And on the subject of tourism, what is it with those foreign women moving to somewhere like Hurghada, marrying (or not) local men, and settling there. I haven't been able to figure that out yet, and none of the explanations I've heard make sense to me.

24 comments:

Anonymous said...

Great post. I've said for a long time that I really do think Egyptians are some of the kindest most gracious folks around, EXCEPT for anyone in the tourism business. Nice to see someone, particularly an Egyptian, agreeing with me on that point. In a lot of ways tourism is a "rent" in the same way that oil or gold is -- you do a nice job of pointing out how just like those commodities, tourism has almost become an extractive industry. That is, an industry where there is very little value added and instead people just focus on squeezing it for all it's worth and they ended up becoming worse themselves for it.

That said, don't sell it short for it's potential (largely unrealized right now) to be more useful. If it becomes more formalized, if people have to develop more skills, if Egyptian firms do more of the investment and actual work or at least are more involved in maintaining higher standards (at the 3 star-hotel level and not just the 5-star for example), and most important of all if other more productive industries are developed and become the backbone of the economy, then I think tourism can be a useful and positive piece of the broader economic pie. Service industries in themselves are not bad -- heck, even the American economy is becoming an almost exclusively service economy and still managing quite well.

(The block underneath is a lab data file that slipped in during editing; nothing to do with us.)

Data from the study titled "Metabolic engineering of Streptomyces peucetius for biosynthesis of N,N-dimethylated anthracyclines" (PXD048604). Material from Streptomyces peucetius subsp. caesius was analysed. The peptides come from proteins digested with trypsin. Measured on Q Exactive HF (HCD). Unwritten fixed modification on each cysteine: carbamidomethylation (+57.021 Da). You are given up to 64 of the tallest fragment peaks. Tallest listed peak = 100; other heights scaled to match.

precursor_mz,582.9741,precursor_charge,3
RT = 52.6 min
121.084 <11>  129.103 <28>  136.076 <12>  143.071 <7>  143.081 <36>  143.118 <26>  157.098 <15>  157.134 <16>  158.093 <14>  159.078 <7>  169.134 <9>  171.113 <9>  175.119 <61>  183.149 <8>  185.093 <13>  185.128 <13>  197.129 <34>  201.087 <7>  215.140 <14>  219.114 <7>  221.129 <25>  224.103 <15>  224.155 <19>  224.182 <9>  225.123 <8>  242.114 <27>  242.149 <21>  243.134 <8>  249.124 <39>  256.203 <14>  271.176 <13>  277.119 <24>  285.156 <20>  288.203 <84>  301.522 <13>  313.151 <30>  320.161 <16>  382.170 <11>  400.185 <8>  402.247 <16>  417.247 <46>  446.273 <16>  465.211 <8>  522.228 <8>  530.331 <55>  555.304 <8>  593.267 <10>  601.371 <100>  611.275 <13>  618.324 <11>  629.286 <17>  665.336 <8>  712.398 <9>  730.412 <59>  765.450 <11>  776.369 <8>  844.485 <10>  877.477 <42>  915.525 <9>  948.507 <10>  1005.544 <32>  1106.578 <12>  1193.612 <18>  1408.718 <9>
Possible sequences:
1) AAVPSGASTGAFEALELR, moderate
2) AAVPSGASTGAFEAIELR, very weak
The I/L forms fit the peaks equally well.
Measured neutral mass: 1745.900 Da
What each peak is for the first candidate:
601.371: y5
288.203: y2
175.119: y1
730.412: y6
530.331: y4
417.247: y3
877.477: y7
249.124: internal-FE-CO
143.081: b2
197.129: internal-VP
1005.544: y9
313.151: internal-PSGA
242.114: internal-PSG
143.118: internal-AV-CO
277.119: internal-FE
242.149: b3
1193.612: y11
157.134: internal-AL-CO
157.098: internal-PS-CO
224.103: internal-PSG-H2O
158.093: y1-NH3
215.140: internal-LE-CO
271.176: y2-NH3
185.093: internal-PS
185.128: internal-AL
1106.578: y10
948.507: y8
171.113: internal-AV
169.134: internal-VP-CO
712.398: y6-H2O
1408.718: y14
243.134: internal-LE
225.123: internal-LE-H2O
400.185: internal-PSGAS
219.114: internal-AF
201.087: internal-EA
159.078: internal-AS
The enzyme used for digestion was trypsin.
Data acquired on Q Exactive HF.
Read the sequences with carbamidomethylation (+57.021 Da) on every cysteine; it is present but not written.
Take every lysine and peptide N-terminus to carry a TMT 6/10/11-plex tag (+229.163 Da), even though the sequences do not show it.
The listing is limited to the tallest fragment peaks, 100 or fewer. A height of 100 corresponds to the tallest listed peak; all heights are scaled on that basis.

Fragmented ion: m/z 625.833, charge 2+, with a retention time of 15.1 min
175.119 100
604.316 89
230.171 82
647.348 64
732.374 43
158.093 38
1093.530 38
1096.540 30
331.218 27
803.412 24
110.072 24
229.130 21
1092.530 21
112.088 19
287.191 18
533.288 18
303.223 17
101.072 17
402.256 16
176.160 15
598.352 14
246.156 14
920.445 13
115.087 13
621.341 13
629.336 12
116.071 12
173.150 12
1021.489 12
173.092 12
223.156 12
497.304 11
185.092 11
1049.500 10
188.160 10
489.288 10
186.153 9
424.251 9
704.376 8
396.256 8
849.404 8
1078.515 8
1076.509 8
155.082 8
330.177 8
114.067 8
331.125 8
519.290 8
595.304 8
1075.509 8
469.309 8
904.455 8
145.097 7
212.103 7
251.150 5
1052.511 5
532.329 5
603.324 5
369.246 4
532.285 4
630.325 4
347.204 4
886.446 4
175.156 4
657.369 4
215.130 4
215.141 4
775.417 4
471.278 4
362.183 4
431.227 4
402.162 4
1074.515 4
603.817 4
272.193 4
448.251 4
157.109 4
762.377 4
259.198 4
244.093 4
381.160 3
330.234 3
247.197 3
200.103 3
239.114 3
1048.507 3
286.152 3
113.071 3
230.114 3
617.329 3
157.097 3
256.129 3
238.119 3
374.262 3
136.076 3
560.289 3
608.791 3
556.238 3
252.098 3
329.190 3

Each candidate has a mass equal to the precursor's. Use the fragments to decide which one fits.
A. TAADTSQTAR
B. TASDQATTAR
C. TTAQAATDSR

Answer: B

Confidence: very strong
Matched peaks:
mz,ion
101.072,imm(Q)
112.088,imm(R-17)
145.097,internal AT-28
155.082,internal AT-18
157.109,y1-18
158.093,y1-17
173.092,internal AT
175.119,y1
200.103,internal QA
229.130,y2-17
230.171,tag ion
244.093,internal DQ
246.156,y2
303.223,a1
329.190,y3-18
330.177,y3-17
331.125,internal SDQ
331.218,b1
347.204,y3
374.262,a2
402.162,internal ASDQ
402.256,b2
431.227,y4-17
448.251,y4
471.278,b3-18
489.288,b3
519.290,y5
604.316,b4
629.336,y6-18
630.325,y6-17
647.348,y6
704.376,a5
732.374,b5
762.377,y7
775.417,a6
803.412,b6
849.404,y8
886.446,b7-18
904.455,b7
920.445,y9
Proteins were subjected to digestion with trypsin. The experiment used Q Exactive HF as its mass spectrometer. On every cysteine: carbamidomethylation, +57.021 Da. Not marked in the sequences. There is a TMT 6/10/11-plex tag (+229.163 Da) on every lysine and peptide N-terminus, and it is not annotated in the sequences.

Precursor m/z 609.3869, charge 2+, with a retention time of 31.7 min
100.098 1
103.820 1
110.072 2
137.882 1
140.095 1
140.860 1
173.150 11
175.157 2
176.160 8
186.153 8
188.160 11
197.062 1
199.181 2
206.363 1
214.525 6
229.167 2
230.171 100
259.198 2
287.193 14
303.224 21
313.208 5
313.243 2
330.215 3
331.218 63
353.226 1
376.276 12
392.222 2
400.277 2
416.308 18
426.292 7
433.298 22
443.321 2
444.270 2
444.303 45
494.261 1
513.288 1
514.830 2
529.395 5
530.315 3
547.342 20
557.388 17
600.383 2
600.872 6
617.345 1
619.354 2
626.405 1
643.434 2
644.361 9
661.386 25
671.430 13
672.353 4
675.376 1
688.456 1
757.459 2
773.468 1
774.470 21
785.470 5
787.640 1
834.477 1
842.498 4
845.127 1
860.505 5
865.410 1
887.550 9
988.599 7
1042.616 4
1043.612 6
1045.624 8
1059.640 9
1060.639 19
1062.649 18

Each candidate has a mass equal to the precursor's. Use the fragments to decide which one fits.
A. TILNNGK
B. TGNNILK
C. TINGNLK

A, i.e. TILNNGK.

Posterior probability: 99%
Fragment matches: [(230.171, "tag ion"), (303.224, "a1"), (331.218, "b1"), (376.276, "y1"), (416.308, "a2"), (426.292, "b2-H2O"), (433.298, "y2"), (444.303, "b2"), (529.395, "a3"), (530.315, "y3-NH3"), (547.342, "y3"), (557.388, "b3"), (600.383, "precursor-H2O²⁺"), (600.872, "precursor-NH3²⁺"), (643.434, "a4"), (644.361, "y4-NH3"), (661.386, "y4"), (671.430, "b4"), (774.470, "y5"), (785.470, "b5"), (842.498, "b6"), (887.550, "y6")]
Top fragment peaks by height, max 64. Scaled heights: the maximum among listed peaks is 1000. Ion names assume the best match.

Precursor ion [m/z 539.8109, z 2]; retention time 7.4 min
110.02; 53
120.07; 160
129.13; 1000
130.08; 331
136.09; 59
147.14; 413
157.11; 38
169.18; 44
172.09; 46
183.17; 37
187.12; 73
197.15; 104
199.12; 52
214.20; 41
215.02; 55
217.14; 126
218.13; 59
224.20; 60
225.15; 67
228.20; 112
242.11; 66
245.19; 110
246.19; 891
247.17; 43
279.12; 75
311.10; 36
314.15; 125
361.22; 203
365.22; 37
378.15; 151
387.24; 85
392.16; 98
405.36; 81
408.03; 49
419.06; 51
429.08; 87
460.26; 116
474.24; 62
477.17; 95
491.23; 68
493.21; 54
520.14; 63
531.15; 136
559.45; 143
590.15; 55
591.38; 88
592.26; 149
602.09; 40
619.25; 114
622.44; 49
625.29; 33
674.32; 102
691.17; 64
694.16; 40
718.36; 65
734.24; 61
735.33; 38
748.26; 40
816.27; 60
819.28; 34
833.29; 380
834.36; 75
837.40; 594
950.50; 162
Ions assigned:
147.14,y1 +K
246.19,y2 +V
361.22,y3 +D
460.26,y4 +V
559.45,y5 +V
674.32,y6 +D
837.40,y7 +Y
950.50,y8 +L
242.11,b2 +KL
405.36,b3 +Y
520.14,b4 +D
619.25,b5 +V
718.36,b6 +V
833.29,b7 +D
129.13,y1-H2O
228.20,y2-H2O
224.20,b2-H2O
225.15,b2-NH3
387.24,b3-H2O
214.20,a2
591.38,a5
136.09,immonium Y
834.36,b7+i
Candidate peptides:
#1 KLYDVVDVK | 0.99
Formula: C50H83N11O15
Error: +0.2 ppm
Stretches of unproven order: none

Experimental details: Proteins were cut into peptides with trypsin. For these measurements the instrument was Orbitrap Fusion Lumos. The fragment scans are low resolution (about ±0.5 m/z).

One positive if small Egyptian example that comes to mind is when my wife and I were doing the tourist circuit in Luxor back in the 90s for a weekend. My wife speaks Chinese and all of a sudden was thrilled to find a group of Taiwanese tourists with a Chinese-speaking Egyptian tour guide. The guy had lived and studied in Beijing for a while and spoke pretty decent Mandarin. He had bettered himself, he was building a successful entrepreneurial business as one of what he said was only 2 Chinese-speaking Egyptian tour guides in the country he knew of at the time, and besides for just being nice he wasn't ripping anybody off. He was bettering himself, adding some real value to the service sector of the economy, and through transparent pricing (i.e., through standard tour packages and not "pssst, hey buddy, come hear, see Luxor, real cheap" soliciting) was helping a small segment of the market function as it should. On that last point, metered taxis wouldn't be a bad starting point to help things out in Cairo!

Thanks again, great post.

Anonymous said...

I would have agreed with your comments a while ago but putting up with the street hassles of Egypt and Cairo seems an unfair trade-off with the process Egyptians undertake to go to the US.

Assuming they are granted a visa by the "no-police" at the US embassy, where Wasta works better than in the Mugamma, then they are treated to discriminatory racist-boardline questioning about their motives by a $18000/year bureaucrat as they enter the US where they are finger-printed and photographed each time they enter because of the Orwellian named US-VISIT program.